A question that comes up frequently at the Law and Disorder seminar is whether or not it is a good idea for home inspectors to take photos during the inspection. When I first started getting this question, I could not imagine any reason why anyone would ask that question. It turned out that a lot of home inspectors were afraid to take photos because they might later “prove” that the inspector missed something during the inspection, a decidedly counter-intuitive measure apparently based on a “your-word-against-mine” defense strategy.

I always advise home inspectors, though, to take lots of photos during their inspections because they will invariably prove conclusively that they did not miss something. About 50% of all claims against home inspectors are for conditions that were concealed at the time of the inspection. By carpeting, furniture, wall hangings, finished ceilings or other finished work. So having a lot of photos of the home is more likely to “prove” that a subsequently discovered defect was concealed at the time of the inspection.

Some years ago, I got a call from a home inspector in upstate Pennsylvania who wanted some advice on how to respond to a claim that his client was making. The client, a home builder, was contending that the inspector had missed a large crack in the foundation in the basement of the home and he wanted the inspector to pay for the repair.

When the inspector went to look at the crack, it was so prominent that he knew that there was no way in the world that he could have missed it.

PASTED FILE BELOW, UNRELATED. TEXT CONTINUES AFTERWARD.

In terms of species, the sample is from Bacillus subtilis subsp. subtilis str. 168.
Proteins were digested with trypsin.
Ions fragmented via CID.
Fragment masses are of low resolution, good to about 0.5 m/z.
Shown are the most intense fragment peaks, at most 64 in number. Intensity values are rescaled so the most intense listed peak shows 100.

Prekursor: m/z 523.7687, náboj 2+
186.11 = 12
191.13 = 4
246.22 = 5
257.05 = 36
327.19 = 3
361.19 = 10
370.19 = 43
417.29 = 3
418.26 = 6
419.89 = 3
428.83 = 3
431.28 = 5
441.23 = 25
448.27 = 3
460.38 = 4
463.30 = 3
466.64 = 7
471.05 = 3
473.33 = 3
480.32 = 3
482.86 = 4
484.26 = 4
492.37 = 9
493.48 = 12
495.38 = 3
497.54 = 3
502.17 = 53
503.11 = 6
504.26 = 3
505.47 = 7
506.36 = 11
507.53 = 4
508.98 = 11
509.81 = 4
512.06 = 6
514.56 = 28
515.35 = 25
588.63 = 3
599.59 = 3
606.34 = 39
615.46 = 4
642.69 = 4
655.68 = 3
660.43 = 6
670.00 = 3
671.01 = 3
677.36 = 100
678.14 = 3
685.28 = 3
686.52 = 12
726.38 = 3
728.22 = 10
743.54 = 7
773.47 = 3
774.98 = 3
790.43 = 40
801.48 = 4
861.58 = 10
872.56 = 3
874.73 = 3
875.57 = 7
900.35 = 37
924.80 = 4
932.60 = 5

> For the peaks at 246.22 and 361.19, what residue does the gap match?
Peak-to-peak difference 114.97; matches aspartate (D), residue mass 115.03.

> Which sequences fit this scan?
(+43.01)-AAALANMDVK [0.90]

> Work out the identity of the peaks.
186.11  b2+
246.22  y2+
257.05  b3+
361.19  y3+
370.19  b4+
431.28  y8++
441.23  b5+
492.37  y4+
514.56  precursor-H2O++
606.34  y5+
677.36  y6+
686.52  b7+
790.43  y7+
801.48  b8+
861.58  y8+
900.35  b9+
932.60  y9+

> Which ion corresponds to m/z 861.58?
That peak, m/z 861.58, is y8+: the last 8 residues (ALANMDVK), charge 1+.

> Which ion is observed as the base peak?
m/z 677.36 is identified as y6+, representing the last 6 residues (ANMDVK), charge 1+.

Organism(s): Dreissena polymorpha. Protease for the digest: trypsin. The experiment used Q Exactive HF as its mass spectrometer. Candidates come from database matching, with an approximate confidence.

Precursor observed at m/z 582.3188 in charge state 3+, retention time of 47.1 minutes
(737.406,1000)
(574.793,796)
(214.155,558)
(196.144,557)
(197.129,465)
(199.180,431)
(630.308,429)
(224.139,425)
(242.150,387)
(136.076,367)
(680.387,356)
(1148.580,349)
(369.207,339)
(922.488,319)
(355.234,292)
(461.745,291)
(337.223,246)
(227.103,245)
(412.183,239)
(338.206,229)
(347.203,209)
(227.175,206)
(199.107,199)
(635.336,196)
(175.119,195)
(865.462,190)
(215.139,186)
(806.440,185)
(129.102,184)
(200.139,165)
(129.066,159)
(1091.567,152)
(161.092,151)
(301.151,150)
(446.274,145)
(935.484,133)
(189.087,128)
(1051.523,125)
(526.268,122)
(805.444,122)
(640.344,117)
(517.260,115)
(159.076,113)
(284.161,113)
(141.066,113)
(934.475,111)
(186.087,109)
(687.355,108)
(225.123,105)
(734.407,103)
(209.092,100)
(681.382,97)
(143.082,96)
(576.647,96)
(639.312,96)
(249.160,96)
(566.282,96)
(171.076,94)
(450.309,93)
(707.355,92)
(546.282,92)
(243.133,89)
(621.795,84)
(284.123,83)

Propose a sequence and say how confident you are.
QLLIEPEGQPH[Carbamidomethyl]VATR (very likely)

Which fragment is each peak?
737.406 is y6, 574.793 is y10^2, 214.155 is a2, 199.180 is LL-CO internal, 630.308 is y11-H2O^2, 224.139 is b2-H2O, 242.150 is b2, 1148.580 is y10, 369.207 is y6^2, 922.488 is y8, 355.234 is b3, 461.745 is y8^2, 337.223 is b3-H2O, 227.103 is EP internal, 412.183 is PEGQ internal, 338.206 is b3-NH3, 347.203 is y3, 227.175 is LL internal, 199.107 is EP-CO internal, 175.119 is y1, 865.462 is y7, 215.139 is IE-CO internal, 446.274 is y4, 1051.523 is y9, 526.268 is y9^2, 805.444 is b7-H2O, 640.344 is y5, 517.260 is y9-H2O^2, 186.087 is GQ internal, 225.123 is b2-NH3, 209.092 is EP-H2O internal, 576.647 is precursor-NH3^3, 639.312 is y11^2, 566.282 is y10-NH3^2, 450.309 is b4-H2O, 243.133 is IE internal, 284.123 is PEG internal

I asked the inspector if he had actually been in the basement and he said that he had. I then asked him if he had called anything out in the basement. And he said that he had reported some small inactive moisture stains over by the staircase. Then I asked the key question: “Did you take a picture of the stains?” When he answered “Yes”, I high-fived the air, gave a fist pump and silently mouthed “Yes!!!!”

While the inspector did not have a photo of the area in dispute, he did have a photo that a. proved that he had been in the basement and b. strongly supported the proposition that it was highly unlikely that he would call out some rather minor issue in one area of the basement and yet miss a glaringly obvious major defect across the way.

Of course, it would have been much better had he had a photo of the site of the defect that conclusively demonstrated that there was no defect visible at the time of the inspection.

So make sure that you take a multitude of photographs throughout the house even though the vast majority of them are not going to be put into your report.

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